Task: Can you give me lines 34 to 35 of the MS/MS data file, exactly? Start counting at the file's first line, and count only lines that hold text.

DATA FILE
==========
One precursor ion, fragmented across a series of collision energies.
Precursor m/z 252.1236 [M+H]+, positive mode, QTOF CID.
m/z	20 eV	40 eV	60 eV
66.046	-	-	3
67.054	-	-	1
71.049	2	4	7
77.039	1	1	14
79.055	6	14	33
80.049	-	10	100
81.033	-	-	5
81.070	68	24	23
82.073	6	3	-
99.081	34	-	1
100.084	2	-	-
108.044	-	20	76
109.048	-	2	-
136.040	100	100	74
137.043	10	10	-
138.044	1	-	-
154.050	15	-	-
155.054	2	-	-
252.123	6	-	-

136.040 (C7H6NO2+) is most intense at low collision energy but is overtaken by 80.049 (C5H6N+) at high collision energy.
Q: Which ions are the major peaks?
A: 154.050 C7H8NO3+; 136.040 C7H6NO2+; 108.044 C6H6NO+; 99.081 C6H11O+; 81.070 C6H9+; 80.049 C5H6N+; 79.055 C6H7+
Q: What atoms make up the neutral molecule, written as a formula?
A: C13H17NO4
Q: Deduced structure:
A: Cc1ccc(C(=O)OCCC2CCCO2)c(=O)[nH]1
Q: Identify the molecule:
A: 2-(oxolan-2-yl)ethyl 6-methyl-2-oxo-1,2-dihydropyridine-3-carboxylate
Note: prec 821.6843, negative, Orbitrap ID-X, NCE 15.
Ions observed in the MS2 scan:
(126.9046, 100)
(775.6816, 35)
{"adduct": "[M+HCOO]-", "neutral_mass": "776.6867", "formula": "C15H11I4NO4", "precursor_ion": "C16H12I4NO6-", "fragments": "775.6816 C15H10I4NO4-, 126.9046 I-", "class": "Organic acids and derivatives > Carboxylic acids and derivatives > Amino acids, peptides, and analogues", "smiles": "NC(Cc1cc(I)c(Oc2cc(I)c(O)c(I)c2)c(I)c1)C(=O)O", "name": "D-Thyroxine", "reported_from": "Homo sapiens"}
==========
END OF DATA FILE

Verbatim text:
(126.9046, 100)
(775.6816, 35)